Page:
Archive for February 2019

Oscar Night 2019

February 25, 2019

spikeoscar Well, I guess I have to see Green Book now. It’s hard to remember the last time I hadn’t already seen a Best Picture winner before it won — it could’ve been The Last Emperor, those many decades ago. The Academy thought it might be fun to sport with us, lulling us with exciting early wins, letting us watch Black Panther or BlacKkKlansman or even If Beale Street Could Talk rack up some gold. In the end, though, Roma — tiresome, pompous Roma riding its water motif hard and putting it away wet — got a literal embarassment of riches. If I were Alfonso Cuaron (let’s pause to give thanks for Children of Men and Gravity and Y Tu Mama Tambien) I would’ve been too self-conscious to go up and accept that third award. You already gave the man a Best Director Oscar five years ago (for Gravity), you just gave him one for cinematography and one for Best Foreign Film — now you want to give him another Best Director Oscar?

But Oscar night is also always full of weird details and stats: Cuaron is now the rare director to win multiple Oscars for directing while the movies he directed were snubbed for Best Picture. (John Ford will probably hold the record forever: four Oscars for directing, only one of them — How Green Was My Valley — a Best Picture winner.) Meanwhile, Green Book is now the 27th Best Picture that apparently directed itself. Its director, Peter Farrelly, will have to be content with a shared Best Original Screenplay trophy, one that it wrested out of the deserving hands of Paul Schrader.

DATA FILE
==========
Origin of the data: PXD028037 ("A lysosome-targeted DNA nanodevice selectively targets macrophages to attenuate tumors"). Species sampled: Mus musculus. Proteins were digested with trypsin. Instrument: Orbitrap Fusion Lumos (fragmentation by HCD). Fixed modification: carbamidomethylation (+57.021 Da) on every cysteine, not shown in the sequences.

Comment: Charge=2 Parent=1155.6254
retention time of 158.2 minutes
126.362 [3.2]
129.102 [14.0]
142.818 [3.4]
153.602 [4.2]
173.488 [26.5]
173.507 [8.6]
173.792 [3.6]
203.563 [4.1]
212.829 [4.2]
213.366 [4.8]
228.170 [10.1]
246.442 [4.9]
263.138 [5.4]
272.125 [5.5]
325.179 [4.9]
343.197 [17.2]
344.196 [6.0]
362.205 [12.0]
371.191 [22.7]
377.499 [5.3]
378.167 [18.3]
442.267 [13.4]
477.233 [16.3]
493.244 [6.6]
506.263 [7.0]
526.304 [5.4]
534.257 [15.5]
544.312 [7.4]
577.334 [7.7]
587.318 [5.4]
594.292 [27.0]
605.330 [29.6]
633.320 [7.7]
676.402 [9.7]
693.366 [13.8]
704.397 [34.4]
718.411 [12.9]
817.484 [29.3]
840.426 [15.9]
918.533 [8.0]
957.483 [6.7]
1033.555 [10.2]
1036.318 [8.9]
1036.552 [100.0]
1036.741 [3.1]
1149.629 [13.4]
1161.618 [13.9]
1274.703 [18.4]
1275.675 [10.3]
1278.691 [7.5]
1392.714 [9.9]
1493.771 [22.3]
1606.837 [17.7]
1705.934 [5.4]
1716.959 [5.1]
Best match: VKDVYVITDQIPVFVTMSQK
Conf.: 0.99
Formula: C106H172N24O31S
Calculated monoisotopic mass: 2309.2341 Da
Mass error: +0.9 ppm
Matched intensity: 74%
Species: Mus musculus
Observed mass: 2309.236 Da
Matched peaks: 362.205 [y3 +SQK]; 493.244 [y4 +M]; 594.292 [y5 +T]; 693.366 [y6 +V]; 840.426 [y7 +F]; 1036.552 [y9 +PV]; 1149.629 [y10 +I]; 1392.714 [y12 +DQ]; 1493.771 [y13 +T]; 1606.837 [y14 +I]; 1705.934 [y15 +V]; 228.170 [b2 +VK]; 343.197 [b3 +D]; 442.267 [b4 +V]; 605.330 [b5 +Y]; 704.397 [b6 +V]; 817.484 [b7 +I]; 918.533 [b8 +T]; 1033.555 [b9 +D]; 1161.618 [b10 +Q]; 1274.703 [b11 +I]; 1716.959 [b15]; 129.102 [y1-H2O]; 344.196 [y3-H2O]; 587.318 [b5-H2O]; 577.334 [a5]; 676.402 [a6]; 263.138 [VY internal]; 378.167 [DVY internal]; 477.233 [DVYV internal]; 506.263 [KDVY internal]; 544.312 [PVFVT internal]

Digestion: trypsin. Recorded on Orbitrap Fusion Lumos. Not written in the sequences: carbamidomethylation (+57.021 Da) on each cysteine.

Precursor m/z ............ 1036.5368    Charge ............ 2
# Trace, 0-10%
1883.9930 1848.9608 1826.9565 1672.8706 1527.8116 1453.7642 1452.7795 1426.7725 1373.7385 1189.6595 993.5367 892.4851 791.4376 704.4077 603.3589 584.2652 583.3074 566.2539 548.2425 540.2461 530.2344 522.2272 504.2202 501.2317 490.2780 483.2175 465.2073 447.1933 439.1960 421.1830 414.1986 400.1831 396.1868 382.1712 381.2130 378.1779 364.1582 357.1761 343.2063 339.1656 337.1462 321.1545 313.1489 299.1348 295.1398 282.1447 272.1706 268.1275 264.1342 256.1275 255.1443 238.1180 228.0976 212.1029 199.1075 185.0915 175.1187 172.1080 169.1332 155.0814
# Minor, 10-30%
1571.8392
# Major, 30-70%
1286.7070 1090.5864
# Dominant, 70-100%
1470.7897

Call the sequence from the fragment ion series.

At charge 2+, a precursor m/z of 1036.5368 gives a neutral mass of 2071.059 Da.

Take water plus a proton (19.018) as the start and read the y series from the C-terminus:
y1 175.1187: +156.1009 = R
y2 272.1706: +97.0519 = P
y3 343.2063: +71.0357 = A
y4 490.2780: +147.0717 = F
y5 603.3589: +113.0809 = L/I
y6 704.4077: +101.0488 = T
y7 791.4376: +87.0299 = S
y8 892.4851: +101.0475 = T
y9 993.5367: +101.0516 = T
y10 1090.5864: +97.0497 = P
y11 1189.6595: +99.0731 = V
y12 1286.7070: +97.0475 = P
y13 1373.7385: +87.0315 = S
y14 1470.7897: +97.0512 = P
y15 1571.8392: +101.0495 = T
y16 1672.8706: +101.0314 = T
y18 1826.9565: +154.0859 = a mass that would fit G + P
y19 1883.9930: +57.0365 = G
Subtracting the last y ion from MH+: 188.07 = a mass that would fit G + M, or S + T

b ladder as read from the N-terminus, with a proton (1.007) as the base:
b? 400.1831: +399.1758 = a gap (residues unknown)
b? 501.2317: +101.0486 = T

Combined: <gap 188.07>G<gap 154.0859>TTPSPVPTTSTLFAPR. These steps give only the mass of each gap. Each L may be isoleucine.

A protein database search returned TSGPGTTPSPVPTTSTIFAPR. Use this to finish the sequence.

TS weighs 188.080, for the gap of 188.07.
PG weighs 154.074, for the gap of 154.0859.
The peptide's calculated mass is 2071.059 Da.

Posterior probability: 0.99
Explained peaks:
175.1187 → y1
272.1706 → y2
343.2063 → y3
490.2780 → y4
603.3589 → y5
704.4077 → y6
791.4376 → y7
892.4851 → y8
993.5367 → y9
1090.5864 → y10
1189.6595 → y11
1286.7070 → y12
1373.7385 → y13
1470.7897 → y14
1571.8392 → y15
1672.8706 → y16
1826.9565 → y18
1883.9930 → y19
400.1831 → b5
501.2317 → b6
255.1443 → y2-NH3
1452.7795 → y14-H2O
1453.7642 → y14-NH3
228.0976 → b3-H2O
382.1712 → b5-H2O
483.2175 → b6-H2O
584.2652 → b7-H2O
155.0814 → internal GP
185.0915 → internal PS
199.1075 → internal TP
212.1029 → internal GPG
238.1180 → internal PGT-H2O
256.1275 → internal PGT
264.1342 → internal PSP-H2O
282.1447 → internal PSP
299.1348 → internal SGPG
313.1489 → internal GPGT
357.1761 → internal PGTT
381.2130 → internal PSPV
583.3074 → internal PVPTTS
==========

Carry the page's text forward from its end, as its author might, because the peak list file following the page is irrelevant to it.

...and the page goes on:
The Oscar theme this year appeared to be white Oscar making dorky, trembling attempts at awkward reconciliation with black Hollywood. If not for Black Panther, Ruth E. Carter and Hannah Beachler might not now be historic Oscar winners. And Spike Lee finally won a competitive Oscar (he was given an honorary award in 2015, though you didn’t see it on the show), and both Supporting Acting awards went to African-Americans. Even Roma, which I guess it’s obvious I didn’t care for, is a movie about non-whites in a non-white country (but with political and class tensions of its own). And Rami Malek, slurping on his damn dentures in Bohemian Rhapsody — I didn’t think he was bad, he did what he could in a crap movie — is the son of Egyptian immigrants. In a lot of ways, #OscarSoWhite has become #OscarNotEntirelyWhite, anyway.